The Adventures of Detective Juve in pursuit of a master in crime. Translated from the original French by Cranstoun Metcalfe.
t tell us how his son comes to be your guest," President Bonnet urged.
"It is very simple: Etienne Rambert is an energetic man who is always moving about. Although he is quite sixty he still occupies himself with some rubber plantations he possesses in Colombia, and he often goes to America: he thinks no more of the voyage than we do of a trip to Paris. Well, just recently young Charles Rambert was leaving the pension in Hamburg where he had been living in order to perfect his German; I knew from his father's letters that Mme. Rambert was about to be put away, and that Etienne Rambert was obliged to be absent, so I offered to receive Charles here until his father should return to Paris. Charles came the day before yesterday, and that is the whole story."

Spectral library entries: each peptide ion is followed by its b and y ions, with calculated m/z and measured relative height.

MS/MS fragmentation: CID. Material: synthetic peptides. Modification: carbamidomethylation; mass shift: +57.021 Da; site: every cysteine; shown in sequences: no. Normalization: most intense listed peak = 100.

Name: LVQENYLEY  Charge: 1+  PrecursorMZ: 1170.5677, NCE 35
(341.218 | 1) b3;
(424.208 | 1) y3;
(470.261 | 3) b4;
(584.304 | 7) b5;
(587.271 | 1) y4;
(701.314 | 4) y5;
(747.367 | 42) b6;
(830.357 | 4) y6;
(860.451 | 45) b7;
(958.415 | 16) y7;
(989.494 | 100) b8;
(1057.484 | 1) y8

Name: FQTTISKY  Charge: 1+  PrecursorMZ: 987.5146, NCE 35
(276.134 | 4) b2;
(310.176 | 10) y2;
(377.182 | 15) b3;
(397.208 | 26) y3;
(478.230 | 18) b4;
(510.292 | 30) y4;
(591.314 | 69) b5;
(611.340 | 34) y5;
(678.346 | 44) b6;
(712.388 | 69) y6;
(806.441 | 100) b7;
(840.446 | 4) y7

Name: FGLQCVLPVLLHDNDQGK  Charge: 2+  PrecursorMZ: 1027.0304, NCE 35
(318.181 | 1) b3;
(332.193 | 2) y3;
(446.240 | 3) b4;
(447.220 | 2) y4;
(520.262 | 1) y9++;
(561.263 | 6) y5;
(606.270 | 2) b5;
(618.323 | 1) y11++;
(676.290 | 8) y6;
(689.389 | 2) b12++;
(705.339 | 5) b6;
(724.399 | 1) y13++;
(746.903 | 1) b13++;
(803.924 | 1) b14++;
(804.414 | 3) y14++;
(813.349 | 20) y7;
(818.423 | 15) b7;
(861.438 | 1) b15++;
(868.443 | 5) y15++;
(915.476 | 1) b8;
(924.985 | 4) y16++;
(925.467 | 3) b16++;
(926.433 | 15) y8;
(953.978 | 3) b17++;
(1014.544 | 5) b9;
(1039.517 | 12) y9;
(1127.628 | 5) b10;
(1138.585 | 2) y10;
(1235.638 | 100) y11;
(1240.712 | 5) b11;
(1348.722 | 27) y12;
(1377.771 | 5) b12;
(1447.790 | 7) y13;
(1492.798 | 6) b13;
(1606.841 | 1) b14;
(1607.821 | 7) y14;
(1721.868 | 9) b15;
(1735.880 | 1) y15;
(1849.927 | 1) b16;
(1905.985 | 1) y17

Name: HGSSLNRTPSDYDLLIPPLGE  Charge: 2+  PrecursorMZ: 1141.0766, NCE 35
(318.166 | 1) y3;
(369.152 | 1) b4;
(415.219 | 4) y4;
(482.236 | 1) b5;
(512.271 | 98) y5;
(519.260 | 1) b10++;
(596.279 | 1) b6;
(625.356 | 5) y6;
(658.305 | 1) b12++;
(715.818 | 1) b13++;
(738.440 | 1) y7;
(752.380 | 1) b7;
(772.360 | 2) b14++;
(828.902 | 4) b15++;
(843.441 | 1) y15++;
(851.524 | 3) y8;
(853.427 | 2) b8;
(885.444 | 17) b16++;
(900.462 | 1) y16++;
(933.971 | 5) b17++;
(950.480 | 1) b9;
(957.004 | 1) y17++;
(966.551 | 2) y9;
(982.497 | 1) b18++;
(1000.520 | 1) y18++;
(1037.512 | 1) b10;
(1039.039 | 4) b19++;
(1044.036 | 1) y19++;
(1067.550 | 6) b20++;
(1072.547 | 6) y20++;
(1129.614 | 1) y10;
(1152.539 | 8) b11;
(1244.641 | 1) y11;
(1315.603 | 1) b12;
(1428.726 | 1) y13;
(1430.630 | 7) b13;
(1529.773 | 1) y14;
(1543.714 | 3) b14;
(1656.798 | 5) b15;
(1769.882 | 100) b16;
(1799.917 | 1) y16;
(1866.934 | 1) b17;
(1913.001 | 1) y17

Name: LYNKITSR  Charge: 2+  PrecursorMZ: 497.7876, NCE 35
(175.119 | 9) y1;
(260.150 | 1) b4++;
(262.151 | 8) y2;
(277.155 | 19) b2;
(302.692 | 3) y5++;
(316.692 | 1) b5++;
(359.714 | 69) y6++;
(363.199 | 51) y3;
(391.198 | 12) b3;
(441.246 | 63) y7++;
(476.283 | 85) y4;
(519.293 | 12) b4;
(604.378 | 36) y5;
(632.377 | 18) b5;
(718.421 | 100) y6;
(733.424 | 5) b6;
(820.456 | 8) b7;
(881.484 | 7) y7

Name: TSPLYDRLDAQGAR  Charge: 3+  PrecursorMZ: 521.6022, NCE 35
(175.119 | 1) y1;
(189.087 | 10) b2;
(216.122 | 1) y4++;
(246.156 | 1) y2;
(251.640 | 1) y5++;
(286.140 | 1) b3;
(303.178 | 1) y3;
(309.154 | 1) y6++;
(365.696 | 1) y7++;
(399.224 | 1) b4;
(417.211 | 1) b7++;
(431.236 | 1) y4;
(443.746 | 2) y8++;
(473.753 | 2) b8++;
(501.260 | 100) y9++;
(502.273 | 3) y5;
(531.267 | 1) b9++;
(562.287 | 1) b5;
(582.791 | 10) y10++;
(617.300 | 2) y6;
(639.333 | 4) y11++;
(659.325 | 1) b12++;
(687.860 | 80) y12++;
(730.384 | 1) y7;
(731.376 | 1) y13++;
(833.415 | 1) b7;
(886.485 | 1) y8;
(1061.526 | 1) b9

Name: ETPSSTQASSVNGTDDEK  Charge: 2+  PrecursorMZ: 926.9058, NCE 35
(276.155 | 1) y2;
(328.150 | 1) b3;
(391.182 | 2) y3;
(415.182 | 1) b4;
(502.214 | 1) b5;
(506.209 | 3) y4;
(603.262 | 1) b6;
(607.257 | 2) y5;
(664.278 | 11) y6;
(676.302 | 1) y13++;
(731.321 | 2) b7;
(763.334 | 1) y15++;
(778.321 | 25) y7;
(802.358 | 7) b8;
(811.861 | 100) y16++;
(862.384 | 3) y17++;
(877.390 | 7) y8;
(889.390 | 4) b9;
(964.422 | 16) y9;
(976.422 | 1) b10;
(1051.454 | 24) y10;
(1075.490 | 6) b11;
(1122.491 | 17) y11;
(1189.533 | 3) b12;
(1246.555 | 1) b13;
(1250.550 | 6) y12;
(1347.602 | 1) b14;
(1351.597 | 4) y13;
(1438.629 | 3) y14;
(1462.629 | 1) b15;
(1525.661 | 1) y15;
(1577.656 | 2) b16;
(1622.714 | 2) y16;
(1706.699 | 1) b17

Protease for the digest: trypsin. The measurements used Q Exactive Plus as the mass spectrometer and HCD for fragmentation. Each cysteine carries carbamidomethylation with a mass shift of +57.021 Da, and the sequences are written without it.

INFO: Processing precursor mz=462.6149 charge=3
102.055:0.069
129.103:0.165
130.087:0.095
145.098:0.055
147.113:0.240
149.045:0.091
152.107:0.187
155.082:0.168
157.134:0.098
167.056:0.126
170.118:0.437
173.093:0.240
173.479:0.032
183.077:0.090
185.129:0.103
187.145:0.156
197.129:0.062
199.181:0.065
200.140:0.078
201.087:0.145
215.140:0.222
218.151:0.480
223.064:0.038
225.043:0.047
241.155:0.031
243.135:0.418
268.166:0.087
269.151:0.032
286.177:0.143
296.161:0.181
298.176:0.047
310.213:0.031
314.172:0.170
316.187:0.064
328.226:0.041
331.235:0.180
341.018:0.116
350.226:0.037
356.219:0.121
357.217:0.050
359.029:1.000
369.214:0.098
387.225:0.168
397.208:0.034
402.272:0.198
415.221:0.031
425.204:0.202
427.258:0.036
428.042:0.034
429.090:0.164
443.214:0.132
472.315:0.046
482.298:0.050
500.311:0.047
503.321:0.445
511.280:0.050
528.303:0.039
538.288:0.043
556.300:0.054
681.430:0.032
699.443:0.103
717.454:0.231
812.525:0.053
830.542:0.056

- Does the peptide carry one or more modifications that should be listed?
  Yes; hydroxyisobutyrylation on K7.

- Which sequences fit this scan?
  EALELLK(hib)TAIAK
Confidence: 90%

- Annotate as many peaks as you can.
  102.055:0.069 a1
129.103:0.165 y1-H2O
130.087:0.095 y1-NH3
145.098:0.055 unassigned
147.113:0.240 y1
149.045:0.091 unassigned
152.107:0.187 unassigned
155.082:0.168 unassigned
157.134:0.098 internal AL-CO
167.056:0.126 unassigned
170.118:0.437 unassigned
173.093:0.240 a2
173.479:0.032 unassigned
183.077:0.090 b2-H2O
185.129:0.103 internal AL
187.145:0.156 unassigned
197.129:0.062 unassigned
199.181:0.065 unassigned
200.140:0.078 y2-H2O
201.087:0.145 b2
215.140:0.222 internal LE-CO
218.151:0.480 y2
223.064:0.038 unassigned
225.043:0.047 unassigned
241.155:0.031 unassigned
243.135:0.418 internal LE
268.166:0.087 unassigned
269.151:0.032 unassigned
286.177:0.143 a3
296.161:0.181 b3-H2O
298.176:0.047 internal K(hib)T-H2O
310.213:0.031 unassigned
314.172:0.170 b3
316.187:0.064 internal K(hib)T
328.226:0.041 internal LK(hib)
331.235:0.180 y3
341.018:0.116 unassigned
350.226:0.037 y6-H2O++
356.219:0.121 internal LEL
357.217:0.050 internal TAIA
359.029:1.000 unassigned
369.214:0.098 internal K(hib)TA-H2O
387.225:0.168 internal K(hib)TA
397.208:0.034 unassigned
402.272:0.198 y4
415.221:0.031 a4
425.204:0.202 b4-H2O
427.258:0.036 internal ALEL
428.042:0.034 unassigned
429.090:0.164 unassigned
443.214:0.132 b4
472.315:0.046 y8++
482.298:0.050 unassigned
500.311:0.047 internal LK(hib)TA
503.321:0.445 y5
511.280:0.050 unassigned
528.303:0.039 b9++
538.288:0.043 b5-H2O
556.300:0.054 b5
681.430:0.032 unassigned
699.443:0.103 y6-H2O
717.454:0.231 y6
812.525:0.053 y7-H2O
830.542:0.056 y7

"And M. Etienne Rambert joins him here to-morrow?" said the Abbé.
"That is so----"
* * * * *
The Marquise de Langrune would have given other information about her young friend had he not come into the room ju
What a fun read! Now I have no choice but to read the next book of Fantomas! The disguises and the escapes from the police are so far fetched that its fascinating! One can not take this seriously- pure enjoyment.
I am so pleased to see Fantomas in the Manybooks library. I listened to this several years ago as an audiobook. At the time I had decided (before listening) that it sounded ridiculous and too far-fetched to hold my attention. Was I wrong! I loved every second of it (once I got into it). Since that time, I have wished to read the entire series, but I cannot find all of them. I hope Manybooks can find them.
Fantomas is the name given by the French top police officials to a master criminal so clever that some believe him to be nothing more than a phantom. He is no phantom. He is diabolical, and as you read deeper into the books, you can't wait to see what his imagination will contrive. He simply plays with the police. Great fun.
This is my concept of what pulp fiction should be. I heartily recommend it. Enjoy!